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Clinical Trials in 2015 Highlight Key Issues in Early Stage and Metastatic Breast Cancer

By BCRF | February 1, 2016

This week, in an article published in Nature Reviews, BCRF investigator Dr. Martine Piccart cited results from the some of the most exciting clinical trials from 2015.  These academic led clinical trials have shed light on important issues relating to cancer care in both early stage and metastatic breast cancer.

Some of the highlights from clinical trials reported in 2015 include:

Reducing chemotherapy for early stage breast cancers.

  • Excellent disease-free survival was observed with paclitaxel and trastuzumab without anthracyclines for treatment of early stage, HER2‑positive breast cancer.
  • The TAILORx study, supported in part by BCRF, showed that a gene-based prognostic assay called Oncotype DX® was able to identify women with early stage ER+ breast cancer who could forgo chemotherapy. In this study, women with a low Oncotype DX recurrence score had an excellent outcome after anti-estrogen therapy alone and should be spared adjuvant chemotherapy.

Improved therapies of metastatic breast cancer.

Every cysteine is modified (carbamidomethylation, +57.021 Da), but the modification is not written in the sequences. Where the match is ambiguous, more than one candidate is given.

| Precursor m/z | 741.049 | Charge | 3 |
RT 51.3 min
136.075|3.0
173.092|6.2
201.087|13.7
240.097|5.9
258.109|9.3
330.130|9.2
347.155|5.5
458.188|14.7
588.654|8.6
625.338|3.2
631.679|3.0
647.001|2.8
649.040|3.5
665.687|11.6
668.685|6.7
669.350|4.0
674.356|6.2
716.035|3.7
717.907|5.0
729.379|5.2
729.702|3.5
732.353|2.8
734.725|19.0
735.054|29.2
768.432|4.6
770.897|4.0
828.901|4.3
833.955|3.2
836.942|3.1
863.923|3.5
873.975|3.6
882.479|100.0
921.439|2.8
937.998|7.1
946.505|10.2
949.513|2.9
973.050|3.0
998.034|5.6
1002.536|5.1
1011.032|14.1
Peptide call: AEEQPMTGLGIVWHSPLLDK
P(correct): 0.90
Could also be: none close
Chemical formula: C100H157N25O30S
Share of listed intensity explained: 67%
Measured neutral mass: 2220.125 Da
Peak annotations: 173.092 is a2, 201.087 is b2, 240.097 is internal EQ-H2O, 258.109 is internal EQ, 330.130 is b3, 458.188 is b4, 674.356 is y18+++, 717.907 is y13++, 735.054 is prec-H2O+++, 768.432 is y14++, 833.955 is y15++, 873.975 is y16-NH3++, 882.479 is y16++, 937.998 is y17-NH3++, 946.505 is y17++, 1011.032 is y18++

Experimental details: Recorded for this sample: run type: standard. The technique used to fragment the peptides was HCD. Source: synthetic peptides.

• New data suggests that platinum-based therapy, such as carboplatin, can improve outcomes in patients with metastatic triple negative breast cancers that carry the BRCA-mutation.
  • Two studies demonstrated that the new CDK4/6 inhibitor, palbocilib can improve progression-free survival in patients with metastatic breast cancer. Based on these findings the FDA provided conditional approval of the combination of palbociclib with letrozole for the first-line treatment of ER-positive, HER2‑negative metastatic breast cancer.

“Academic research remains alive,” Dr. Piccart notes, and “academic clinical investigators continue to find the energy needed to secure the financial support for this critically important research.”

Since its founding in 1993, BCRF has supported clinical trial research, both in the U.S. and internationally. As a result of this commitment, BCRF has played a role in every major clinical advance in breast cancer care in the last two decades. In 2015 alone, BCRF is supporting over $10 million in clinical trials-related research.